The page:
The final hormone is called leptin, which is made in fat cells. Leptin is called the starvation hormone, “when you have enough energy stored up in your fat cells, your leptin levels are higher.” The hormone sends a signal to the brain by traveling through your bloodstream saying “hey I don’t need to eat so much. I’ve got enough energy on board,” which results in you decreasing your food intake. Leptin helps regulate your appetite this way.
Problems posed by processed sugars and processed foods on hormone regulation
The first problem is posed by processed sugars and processed foods on hormone regulation. Too much sugar creates too much insulin, which overwhelms the liver and causes it to store fat. Increased blood sugar puts us at increased risk for large vessels diseases like diabetes, cancer, etc.
The second problem is posed by the vicious cycle that is created by excess sugar in our diet that is wreaking havoc on our health. An increase of glucose results to increased insulin levels because of the increased sugar in bloodstream. This creates spikes in your blood glucose level, or blood sugar level. This increase of insulin blocks the leptin signal (starvation hormone) from reaching the brain – our brain does not receive the message of satiety, we do not know when we have had enough. As insulin is translated to more fat and leptin is blocked, we will find ourselves overeating which in turn results in increased sugar and more fat stored. Without leptin signal, your brain thinks you are starving so you continue eating and consuming more sugar, creating more insulin- thus the vicious cycle continues. Buying fresh, organic fruits and vegetables can regulate your appetite, prevent insulin levels from spiking and stop the many negative side effects that result from consuming processed foods and sugars. Buying locally sourced produce will support your community and local farmers markets. Strive for variety!
Alcohol and sugar act similarly in the body. They are both metabolized exclusively in the liver and in excess they both lead to liver fat accumulation and therefore both can cause metabolic syndrome. Sugar and alcohol are similar also because they both impact the pleasure center of the brain in the same way and make you want to consume more. You would not give a child a beer but will not think twice about handing them a juice or soda; the fructose in the drink acts like alcohol in the body. “Sugar is the alcohol of the body.”
“Obesity is brain starvation.” Obese people are not being fed properly. Increased insulin blocks leptin, the brain never receives the “I’m full signal”, so we over consume sugar filled product.
How can you reverse diabetes?
Real food for optimal health
- Cut back on sugar intake by eating real food.
- Read food labels, if sugar in any form is in the first 3 ingredients move on to another item. Remember to inspect labels on ketchup, sauces, breads, desserts, breakfast foods and beverages that are in your cart.
- Do not grocery shop while you are hungry.
- Avoid all processed foods, “if it comes with a label, it’s a warning label, because real food doesn’t need a label.”
- Shop the edges of the market, most foods on the inner aisles are processed. Stick to produce and meat departments on the outer aisles.
- Stick with wild caught fish, grass fed beef and eggs from free range chicken. Other types are corn fed to get the animal fat fast to market faster and to increase profits. The increased fat is passed onto the consumer.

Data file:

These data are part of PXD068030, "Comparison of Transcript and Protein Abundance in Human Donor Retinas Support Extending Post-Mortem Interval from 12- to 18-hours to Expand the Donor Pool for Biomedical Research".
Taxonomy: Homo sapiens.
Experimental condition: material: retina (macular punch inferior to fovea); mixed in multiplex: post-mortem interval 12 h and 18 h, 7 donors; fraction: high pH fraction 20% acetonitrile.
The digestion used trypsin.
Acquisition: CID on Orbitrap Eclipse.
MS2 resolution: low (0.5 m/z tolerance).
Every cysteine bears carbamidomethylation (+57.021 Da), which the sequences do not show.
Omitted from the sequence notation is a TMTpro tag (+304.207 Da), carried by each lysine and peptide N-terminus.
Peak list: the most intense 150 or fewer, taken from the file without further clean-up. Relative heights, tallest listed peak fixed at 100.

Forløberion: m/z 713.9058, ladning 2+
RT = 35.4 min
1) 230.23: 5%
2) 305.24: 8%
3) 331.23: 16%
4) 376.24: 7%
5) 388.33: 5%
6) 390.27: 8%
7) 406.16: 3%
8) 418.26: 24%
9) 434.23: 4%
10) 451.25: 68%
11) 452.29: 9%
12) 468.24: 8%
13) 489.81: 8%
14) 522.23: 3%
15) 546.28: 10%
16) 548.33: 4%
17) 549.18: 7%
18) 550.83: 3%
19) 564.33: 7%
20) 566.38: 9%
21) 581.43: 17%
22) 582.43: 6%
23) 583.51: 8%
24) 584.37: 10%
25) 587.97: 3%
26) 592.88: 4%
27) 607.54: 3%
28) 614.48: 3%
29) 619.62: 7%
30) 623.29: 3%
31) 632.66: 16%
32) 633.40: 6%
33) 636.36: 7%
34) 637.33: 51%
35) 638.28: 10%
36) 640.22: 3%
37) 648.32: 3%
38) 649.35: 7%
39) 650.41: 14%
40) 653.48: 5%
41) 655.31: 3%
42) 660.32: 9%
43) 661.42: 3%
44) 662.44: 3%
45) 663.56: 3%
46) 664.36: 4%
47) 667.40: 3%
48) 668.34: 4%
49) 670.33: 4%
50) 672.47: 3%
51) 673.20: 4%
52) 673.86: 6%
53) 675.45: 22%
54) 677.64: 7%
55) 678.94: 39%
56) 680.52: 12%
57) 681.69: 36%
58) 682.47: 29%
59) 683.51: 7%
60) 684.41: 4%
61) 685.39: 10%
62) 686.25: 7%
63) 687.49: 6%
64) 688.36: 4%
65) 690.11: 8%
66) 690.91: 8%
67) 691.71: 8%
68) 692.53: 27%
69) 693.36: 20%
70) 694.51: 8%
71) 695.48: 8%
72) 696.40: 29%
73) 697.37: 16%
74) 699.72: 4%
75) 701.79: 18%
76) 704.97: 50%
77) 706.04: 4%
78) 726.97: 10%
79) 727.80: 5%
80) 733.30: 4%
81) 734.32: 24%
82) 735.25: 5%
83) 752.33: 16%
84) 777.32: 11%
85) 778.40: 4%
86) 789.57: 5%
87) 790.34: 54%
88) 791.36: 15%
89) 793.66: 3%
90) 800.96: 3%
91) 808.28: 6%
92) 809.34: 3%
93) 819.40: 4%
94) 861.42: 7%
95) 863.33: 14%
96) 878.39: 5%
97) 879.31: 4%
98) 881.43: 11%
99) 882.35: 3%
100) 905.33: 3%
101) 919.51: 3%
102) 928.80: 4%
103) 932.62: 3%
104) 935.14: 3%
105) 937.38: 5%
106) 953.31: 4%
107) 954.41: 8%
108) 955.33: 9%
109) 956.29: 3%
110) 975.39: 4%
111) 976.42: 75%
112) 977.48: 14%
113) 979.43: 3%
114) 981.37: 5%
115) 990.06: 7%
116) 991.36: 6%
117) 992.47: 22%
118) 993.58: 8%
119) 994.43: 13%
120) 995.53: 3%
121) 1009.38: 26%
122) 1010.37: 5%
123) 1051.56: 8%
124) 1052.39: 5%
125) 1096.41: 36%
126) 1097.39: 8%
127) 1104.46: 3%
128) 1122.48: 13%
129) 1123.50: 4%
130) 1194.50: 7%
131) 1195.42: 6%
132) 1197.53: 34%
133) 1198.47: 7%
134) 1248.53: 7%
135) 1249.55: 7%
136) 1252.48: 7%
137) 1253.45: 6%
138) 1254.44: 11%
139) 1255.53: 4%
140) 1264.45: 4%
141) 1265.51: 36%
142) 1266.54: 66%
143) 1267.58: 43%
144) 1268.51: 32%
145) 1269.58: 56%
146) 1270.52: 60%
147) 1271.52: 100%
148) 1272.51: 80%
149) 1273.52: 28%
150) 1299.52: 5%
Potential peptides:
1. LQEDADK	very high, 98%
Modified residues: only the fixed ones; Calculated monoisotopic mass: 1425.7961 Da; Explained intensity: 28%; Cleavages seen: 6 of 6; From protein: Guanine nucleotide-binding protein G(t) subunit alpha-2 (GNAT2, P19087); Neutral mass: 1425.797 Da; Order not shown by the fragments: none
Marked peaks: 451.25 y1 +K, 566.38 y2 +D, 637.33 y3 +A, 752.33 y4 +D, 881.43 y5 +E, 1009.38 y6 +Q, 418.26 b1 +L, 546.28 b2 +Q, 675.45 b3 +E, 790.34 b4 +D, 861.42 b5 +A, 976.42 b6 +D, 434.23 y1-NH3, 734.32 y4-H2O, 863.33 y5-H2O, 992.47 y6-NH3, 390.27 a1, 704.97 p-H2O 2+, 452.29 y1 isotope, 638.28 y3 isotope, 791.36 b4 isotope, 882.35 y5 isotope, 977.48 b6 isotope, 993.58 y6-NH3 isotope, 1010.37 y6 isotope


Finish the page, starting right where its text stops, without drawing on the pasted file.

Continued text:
- Buy organic when possible.
- Avoid partially hydrogenated, which is code for trans fat which are extremely dangerous to put in our bodies.
- Eat whole grains, avoid “enriched or unbleached grains” Whole grains contain fiber. Fiber makes you feel faster sooner, regulates blood sugar and also slows down absorption to protect your liver. “No insulin, no diabetes.”
- Brown rice instead of white rice
- Steel cut oats instead of prepacked oats
- Barley, faro, quinoa.
Remember, if it comes out of the ground it is good. It generally has low glycemic levels and high fiber. If not, analyze what processes it has gone through.
Try avoiding all processed foods and sugary beverages. Your diet should be primarily composed of real and whole foods. Doing so will promote your health and reverse disease. By adjusting your sugar intake, hormones will be working for you rather than against you. Maintaining an energy balanced diet means that you can still occasionally indulge in dessert; planning ahead and making it a weekly event will decrease the chance for deviations.
Lastly, take it slow! Plan your meals, take your time, eat with friends and just enjoy your food. “The best revenge is eating well.”
10 Day Real Food Challenge
One easy way to cut out the processed foods is to take the 10 Day Real Food Challenge.
A recent study led by Robert Lustig, MD, showed that by simply removing fructose (from added sugar) from the diet for 10 days, liver fat reduced by nearly 30%. This occurred without any reduction in calories in the diets of the test subjects. Why is this important? A fatty liver is both a sick liver and a leading indicator for metabolic diseases (obesity, high blood glucose, high insulin, insulin resistance, high cholesterol, high LDL cholesterol, low HDL cholesterol, high triglycerides, high blood pressure). Metabolic disease significantly increases your risk for heart disease and diabetes. A fatty liver can occur in anyone; it doesn’t matter if you’re young or old, thin or overweight.
Ten days may not be long enough to completely overhaul your diet, but it will leave you with positive momentum and a social network to help get you there; one that can provide you with support and encouragement along your health journey.
It is fun, easy, and educational. Simply click here to begin!